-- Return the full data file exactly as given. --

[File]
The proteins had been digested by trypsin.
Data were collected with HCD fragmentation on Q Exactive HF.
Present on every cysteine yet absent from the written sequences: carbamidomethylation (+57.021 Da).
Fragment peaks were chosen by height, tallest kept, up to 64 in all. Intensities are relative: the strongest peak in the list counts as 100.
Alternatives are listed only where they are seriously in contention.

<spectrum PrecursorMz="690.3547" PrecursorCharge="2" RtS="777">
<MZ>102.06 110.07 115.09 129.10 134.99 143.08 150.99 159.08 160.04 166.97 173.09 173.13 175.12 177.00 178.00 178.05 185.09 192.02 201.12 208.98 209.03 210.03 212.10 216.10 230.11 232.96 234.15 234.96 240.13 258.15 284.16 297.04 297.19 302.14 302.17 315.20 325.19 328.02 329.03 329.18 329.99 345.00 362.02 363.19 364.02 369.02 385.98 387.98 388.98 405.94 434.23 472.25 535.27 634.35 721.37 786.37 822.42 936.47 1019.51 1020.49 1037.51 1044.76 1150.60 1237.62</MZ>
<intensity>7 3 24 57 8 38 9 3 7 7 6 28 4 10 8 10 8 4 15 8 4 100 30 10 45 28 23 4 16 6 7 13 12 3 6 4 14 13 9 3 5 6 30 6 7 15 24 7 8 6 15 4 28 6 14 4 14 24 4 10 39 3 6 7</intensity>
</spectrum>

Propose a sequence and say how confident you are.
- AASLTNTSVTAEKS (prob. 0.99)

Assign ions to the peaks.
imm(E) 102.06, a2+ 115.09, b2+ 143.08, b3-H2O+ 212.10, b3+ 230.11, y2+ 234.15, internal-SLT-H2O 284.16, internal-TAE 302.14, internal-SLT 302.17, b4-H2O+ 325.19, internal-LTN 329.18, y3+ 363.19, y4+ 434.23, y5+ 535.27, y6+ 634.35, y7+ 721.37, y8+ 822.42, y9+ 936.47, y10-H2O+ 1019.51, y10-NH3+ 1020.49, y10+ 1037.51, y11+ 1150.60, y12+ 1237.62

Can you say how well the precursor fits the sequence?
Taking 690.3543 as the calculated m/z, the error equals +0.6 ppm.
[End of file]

The proteins had been digested by trypsin.
Data were collected with HCD fragmentation on Q Exactive HF.
Present on every cysteine yet absent from the written sequences: carbamidomethylation (+57.021 Da).
Fragment peaks were chosen by height, tallest kept, up to 64 in all. Intensities are relative: the strongest peak in the list counts as 100.
Alternatives are listed only where they are seriously in contention.

<spectrum PrecursorMz="690.3547" PrecursorCharge="2" RtS="777">
<MZ>102.06 110.07 115.09 129.10 134.99 143.08 150.99 159.08 160.04 166.97 173.09 173.13 175.12 177.00 178.00 178.05 185.09 192.02 201.12 208.98 209.03 210.03 212.10 216.10 230.11 232.96 234.15 234.96 240.13 258.15 284.16 297.04 297.19 302.14 302.17 315.20 325.19 328.02 329.03 329.18 329.99 345.00 362.02 363.19 364.02 369.02 385.98 387.98 388.98 405.94 434.23 472.25 535.27 634.35 721.37 786.37 822.42 936.47 1019.51 1020.49 1037.51 1044.76 1150.60 1237.62</MZ>
<intensity>7 3 24 57 8 38 9 3 7 7 6 28 4 10 8 10 8 4 15 8 4 100 30 10 45 28 23 4 16 6 7 13 12 3 6 4 14 13 9 3 5 6 30 6 7 15 24 7 8 6 15 4 28 6 14 4 14 24 4 10 39 3 6 7</intensity>
</spectrum>

Propose a sequence and say how confident you are.
- AASLTNTSVTAEKS (prob. 0.99)

Assign ions to the peaks.
imm(E) 102.06, a2+ 115.09, b2+ 143.08, b3-H2O+ 212.10, b3+ 230.11, y2+ 234.15, internal-SLT-H2O 284.16, internal-TAE 302.14, internal-SLT 302.17, b4-H2O+ 325.19, internal-LTN 329.18, y3+ 363.19, y4+ 434.23, y5+ 535.27, y6+ 634.35, y7+ 721.37, y8+ 822.42, y9+ 936.47, y10-H2O+ 1019.51, y10-NH3+ 1020.49, y10+ 1037.51, y11+ 1150.60, y12+ 1237.62

Can you say how well the precursor fits the sequence?
Taking 690.3543 as the calculated m/z, the error equals +0.6 ppm.